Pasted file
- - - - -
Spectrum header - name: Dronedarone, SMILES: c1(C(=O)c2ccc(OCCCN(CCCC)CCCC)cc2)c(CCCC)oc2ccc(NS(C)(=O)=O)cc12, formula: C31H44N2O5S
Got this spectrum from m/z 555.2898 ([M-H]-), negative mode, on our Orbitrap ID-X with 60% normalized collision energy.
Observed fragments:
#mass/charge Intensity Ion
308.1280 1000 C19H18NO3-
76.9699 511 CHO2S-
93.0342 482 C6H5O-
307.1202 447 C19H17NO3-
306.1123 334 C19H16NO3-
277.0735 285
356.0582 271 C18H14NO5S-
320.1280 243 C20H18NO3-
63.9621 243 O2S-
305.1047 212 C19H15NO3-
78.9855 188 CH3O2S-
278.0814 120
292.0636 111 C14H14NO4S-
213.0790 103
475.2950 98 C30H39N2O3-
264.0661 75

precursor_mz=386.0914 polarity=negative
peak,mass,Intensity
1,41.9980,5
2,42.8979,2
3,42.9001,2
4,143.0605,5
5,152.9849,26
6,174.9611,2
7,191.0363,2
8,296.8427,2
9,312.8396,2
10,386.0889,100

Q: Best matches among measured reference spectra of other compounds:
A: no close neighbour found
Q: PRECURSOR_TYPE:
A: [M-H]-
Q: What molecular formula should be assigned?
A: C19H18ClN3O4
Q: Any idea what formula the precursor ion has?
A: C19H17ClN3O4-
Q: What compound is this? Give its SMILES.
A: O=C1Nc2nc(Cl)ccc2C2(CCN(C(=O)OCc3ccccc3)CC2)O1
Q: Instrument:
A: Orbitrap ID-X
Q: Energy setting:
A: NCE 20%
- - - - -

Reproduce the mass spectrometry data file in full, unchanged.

Spectrum header - name: Dronedarone, SMILES: c1(C(=O)c2ccc(OCCCN(CCCC)CCCC)cc2)c(CCCC)oc2ccc(NS(C)(=O)=O)cc12, formula: C31H44N2O5S
Got this spectrum from m/z 555.2898 ([M-H]-), negative mode, on our Orbitrap ID-X with 60% normalized collision energy.
Observed fragments:
#mass/charge Intensity Ion
308.1280 1000 C19H18NO3-
76.9699 511 CHO2S-
93.0342 482 C6H5O-
307.1202 447 C19H17NO3-
306.1123 334 C19H16NO3-
277.0735 285
356.0582 271 C18H14NO5S-
320.1280 243 C20H18NO3-
63.9621 243 O2S-
305.1047 212 C19H15NO3-
78.9855 188 CH3O2S-
278.0814 120
292.0636 111 C14H14NO4S-
213.0790 103
475.2950 98 C30H39N2O3-
264.0661 75

precursor_mz=386.0914 polarity=negative
peak,mass,Intensity
1,41.9980,5
2,42.8979,2
3,42.9001,2
4,143.0605,5
5,152.9849,26
6,174.9611,2
7,191.0363,2
8,296.8427,2
9,312.8396,2
10,386.0889,100

Q: Best matches among measured reference spectra of other compounds:
A: no close neighbour found
Q: PRECURSOR_TYPE:
A: [M-H]-
Q: What molecular formula should be assigned?
A: C19H18ClN3O4
Q: Any idea what formula the precursor ion has?
A: C19H17ClN3O4-
Q: What compound is this? Give its SMILES.
A: O=C1Nc2nc(Cl)ccc2C2(CCN(C(=O)OCc3ccccc3)CC2)O1
Q: Instrument:
A: Orbitrap ID-X
Q: Energy setting:
A: NCE 20%